Q&A: Russian Military Mobilization and the Violent Action in the Crimea
Ariel Cohen /
Today, unknown forces wearing uniforms took over the Parliament, Council of Ministers and Justice Ministry buildings in the Autonomous Republic of the Crimea, a majority-Russian speaking area, which has belonged to Ukraine since 1954. There are reports of similar forces controlling the port city and the resort of Yalta. It appears that a Russia-backed operation to detach the Crimea from Ukraine has begun.
What Does Operation in the Crimea Mean?
As the forces taking action in the Crimea appear to be Russian or Russian-supported, these actions may violate the 1994 Budapest Memorandum that Russia is a party to. The Memorandum guaranteed territorial integrity of Ukraine upon it giving up nuclear weapons, and it is co-signed by Russia, the U.S. and U.K. Moreover, Russia appears to be in violation of its Status of Forces Agreement with Ukraine on its naval and military forces in the Crimean port of Sevastopol, which confined the Russian troops to the Russian naval base there.
On February 26, Russian President Vladimir Putin ordered a large-scale military exercise in the western and central regions of Russia, which will take place in close proximity to the Ukraine border. The timing of the drills is alarming as Russia-backed Ukrainian President Viktor Yanukovich was ousted from his presidency just last week and is reportedly hiding in Russia. The new Cabinet, headed by Arseny Yatsenyuk, was announced Wednesday at the Maidan Independence Square.
What is Russian military up to?
Russian Defense Minister, Sergei Shoigu, said that the military drills are being held to “test combat readiness of troops in dealing with crisis situations that threaten the military security of the country” and are not related to the Ukrainian revolution. Yet, the alarms have to go up at NATO and elsewhere as the massive drills will continue through March 3. According to Deputy Defense Minister Anatoly Antonov, they will involve “150,000 troops, 90 aircrafts, 120 helicopters, 880 tanks and 1,200 pieces of military hardware” – enough to overwhelm the weak and underfunded Ukrainian military, especially in the Crimea. There is a danger that Russia might try to use force to occupy and detach the strategically important Crimea peninsula – similar to what it did in Abkhazia and South Ossetia during the August 2008 Russo-Georgian war.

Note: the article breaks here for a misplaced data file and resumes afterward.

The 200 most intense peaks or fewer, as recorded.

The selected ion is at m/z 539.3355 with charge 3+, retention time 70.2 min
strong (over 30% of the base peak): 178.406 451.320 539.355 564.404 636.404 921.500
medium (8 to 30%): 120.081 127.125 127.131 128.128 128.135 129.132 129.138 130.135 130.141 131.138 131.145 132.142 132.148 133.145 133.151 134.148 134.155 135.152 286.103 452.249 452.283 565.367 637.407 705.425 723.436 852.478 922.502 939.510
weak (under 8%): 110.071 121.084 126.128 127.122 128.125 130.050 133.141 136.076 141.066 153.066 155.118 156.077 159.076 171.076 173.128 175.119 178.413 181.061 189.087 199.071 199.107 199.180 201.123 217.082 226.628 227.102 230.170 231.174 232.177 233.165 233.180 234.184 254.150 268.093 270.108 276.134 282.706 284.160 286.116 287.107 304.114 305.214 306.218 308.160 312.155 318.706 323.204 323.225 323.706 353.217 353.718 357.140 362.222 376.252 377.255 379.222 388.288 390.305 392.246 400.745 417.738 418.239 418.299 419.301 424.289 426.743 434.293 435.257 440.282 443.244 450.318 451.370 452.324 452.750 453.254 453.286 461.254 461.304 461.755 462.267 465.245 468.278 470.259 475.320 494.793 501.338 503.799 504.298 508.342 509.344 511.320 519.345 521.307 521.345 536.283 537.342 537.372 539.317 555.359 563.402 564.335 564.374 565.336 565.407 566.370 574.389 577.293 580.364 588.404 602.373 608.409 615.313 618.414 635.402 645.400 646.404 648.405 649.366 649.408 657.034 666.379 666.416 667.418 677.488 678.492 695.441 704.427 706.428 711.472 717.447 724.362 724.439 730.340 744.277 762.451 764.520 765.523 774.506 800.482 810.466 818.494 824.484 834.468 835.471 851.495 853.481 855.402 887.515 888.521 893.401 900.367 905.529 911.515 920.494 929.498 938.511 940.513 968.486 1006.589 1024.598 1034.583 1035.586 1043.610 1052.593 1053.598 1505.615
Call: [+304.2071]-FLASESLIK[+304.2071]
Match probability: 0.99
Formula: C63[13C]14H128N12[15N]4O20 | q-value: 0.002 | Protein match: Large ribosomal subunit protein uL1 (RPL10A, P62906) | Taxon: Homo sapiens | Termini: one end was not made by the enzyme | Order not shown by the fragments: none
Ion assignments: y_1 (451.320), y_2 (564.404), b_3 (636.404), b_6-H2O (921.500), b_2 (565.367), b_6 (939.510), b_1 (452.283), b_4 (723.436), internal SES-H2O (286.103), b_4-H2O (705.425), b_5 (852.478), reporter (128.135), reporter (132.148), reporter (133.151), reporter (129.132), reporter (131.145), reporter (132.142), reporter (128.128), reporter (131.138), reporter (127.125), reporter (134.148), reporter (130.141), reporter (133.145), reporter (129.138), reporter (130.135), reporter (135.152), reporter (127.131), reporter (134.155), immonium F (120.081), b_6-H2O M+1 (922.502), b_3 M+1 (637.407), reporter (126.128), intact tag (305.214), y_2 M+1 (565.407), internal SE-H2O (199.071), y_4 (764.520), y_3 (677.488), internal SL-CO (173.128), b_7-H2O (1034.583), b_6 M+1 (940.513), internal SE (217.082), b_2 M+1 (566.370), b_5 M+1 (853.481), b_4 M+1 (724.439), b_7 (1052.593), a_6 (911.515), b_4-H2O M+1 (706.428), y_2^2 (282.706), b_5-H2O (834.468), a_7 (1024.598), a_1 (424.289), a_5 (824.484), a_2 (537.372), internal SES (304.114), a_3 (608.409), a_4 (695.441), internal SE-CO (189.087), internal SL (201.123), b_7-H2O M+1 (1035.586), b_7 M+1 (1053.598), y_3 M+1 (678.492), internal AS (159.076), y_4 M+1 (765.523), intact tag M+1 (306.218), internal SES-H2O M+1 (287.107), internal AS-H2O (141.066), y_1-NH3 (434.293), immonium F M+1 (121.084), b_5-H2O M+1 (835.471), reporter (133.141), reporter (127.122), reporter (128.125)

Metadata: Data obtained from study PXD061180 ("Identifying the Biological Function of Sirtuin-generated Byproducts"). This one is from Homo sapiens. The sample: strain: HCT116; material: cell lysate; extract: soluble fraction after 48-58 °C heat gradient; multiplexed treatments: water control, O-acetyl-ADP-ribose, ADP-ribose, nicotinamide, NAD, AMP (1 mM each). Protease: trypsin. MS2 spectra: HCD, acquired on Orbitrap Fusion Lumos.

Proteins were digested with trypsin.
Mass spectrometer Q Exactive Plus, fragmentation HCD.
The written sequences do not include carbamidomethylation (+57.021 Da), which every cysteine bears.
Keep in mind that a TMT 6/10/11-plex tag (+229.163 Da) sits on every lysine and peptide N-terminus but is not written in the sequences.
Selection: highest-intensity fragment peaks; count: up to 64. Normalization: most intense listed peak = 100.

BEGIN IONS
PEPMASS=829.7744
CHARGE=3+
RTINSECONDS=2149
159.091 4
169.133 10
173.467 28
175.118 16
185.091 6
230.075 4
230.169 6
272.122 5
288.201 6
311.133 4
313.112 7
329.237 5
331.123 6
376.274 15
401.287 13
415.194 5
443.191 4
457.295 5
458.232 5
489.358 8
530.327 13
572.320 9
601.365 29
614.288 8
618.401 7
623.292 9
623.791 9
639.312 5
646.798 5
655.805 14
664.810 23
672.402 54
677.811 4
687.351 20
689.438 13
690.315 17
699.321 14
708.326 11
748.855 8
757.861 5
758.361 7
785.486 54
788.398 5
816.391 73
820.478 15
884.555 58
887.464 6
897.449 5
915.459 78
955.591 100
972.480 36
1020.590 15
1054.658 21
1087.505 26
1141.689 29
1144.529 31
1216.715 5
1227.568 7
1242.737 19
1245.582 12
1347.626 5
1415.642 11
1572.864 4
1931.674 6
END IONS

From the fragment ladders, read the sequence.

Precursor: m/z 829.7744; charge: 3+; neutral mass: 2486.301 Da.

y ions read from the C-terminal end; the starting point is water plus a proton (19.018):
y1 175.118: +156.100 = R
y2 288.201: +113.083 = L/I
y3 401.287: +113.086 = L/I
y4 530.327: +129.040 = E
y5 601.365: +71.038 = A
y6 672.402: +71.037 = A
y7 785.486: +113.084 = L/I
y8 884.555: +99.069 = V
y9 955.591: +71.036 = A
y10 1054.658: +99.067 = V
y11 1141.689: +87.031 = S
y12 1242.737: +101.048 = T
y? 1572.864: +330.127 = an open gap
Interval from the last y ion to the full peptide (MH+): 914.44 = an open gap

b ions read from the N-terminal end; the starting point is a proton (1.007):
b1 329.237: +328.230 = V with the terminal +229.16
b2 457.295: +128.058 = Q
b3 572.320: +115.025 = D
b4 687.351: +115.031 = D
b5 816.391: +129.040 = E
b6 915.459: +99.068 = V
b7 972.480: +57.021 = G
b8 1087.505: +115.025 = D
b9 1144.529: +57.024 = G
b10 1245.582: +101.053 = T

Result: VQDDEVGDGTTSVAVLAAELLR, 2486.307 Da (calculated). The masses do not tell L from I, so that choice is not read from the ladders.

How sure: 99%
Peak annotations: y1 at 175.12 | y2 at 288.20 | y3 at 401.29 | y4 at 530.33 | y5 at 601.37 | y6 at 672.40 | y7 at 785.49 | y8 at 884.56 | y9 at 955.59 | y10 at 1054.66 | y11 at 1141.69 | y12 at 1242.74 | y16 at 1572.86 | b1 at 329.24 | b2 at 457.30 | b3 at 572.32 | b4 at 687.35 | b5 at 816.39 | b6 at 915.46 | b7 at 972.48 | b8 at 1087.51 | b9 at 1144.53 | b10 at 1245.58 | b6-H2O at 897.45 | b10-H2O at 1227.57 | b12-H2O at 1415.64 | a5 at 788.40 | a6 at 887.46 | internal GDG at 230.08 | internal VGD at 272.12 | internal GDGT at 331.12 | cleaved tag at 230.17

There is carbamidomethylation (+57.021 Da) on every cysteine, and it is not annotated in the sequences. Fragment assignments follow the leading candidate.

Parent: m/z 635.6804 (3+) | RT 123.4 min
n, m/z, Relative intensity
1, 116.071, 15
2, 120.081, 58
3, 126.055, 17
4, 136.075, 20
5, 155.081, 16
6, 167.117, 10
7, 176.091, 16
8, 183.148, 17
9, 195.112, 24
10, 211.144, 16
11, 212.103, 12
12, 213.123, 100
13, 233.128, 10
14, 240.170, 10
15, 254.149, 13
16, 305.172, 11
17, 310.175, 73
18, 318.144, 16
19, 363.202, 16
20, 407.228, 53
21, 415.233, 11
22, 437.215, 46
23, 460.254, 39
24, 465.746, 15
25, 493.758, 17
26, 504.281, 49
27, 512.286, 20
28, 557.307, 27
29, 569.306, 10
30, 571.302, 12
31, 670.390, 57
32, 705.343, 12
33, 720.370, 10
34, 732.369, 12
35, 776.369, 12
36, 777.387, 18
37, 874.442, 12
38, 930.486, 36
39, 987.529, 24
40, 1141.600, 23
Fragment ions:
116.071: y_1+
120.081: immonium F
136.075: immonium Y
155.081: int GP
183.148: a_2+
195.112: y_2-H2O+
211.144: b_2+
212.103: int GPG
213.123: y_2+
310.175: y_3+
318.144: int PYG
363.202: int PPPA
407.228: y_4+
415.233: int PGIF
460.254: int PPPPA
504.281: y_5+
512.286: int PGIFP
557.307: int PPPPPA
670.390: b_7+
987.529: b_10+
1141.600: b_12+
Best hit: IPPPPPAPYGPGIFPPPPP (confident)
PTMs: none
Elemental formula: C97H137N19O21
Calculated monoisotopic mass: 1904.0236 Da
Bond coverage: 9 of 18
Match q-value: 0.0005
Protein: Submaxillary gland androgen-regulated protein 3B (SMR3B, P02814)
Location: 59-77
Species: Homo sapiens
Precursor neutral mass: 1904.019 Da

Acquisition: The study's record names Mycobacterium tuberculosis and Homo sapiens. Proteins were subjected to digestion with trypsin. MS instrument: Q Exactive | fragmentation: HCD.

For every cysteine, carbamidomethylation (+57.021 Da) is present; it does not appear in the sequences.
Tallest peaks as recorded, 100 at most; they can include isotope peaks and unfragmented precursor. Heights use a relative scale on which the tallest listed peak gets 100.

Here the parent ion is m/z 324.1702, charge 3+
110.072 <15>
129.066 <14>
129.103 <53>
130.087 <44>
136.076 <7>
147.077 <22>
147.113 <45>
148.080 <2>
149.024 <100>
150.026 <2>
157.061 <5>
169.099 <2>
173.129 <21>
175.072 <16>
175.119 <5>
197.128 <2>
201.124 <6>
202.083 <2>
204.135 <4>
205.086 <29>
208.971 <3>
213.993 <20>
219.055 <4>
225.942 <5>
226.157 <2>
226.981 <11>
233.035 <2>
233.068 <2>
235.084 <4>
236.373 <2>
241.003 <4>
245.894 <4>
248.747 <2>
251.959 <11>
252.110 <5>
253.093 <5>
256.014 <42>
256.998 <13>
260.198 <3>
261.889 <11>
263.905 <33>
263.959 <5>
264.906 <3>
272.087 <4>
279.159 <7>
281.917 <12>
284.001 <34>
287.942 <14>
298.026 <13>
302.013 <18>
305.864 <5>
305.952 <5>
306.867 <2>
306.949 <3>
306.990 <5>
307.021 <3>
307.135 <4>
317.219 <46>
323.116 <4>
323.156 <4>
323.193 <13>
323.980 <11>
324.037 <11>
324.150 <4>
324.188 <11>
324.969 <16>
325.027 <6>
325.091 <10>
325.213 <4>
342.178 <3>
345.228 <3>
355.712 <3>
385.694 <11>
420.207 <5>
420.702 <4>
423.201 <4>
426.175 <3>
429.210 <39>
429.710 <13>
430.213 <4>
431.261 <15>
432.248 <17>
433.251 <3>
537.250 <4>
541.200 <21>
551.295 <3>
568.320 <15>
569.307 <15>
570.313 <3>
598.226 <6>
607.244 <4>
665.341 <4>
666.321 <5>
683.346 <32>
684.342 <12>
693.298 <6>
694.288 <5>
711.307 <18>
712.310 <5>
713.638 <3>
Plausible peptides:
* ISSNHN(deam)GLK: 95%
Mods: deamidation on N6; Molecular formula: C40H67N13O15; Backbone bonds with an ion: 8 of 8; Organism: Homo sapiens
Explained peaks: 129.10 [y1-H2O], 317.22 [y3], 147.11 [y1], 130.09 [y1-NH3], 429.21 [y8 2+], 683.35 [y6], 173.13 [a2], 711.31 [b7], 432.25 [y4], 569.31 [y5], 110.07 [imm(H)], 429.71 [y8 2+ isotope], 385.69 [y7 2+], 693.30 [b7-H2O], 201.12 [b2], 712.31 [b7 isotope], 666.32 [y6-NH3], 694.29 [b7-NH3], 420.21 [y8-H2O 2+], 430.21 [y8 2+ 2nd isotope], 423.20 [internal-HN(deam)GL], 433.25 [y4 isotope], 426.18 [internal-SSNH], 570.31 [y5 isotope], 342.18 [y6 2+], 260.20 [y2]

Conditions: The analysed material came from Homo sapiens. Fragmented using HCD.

Why is this dangerous?
The drills may suggest a preparation of Russian military invasion of Ukraine. As Ukrainian opposition, including the ultra-nationalist “Right Sector” took over Kyiv and toppled Yanukovich’s regime, official Moscow reacted with anger, calling into question the new Ukrainian government’s legitimacy. Also, on February 6, a top Kremlin official, Sergey Glazyev, announced that Russia might intervene in Ukraine to maintain its security. The eastern and south parts of Ukraine are Russian-speaking and pro-Russian, and are opposed to the new government in Kiev.
What is the political dynamic in Ukraine?
One of the first steps the new government took after the revolution was to ban the use of Russian as an official language in Russian-speaking regions in the East. This did not resonate well in eastern Ukraine, causing violent clashes between pro-Russian and pro-Maidan supporters in the Crimea.
What the U.S. and NATO allies are doing?
Ukraine is currently in a severe political and crisis – the worst in Europe since the Yugoslav war. The U.S. and its NATO allies are taking seriously the possibility of a Russian armed operation against Ukraine. Secretary of State John Kerry has warned Moscow not to intervene militarily. The U.S. and European allies are keeping pressure on Moscow not to use its military force. No one desires a war in Europe.
NATO issued a harsh statement on Thursday, February 27:
“NATO has a long-standing partnership with Ukraine. Today we made clear that NATO stands ready to support democratic development, defence reforms, military cooperation and democratic control over the security sector,” said NATO Secretary General Anders Fogh Rasmussen.
He stressed that “we wish to continue our engagement and confirm our support to Ukraine on the path of democratic and inclusive reforms.” …
“This morning’s action by an armed group is dangerous and irresponsible. I urge Russia not to take any action that could escalate tension or create misunderstanding I urge the new Ukrainian leadership to continue its efforts to establish an inclusive political process that reflects the democratic aspirations of the entire Ukrainian people. And I urge all parties to step back from confrontation, refrain from provocative actions and return to the path of dialogue. There is a need for all concerned to take a responsible stance and to work for stability,” he said.
Ukrainians deserve a chance to put their house in order. Secretary Kerry already pledged $1 billion in emergency U.S. loan guarantees to help Ukraine’s new, temporary government delay economic meltdown. In addition, as The Heritage Foundation suggested in an Issue Brief published this December, the U.S. should support an economic rescue package predicated on a massive reform planned and implemented in cooperation with international financial institutions, as well as an Association Agreement with Europe. After all, Yanukovich was toppled for not signing it.
The U.S. is helping the Ukrainian people and its leaders to achieve its goal of a renewed, prosperous, democratic, and independent Ukraine.
—Ariel Cohen, PhD, is Senior Research Fellow in Russian and Eurasian Studies and International Energy Policy in the Douglas and Sarah Allison Center for Foreign and National Security Policy, a division of the Kathryn and Shelby Cullom Davis Institute for International Studies, at The Heritage Foundation.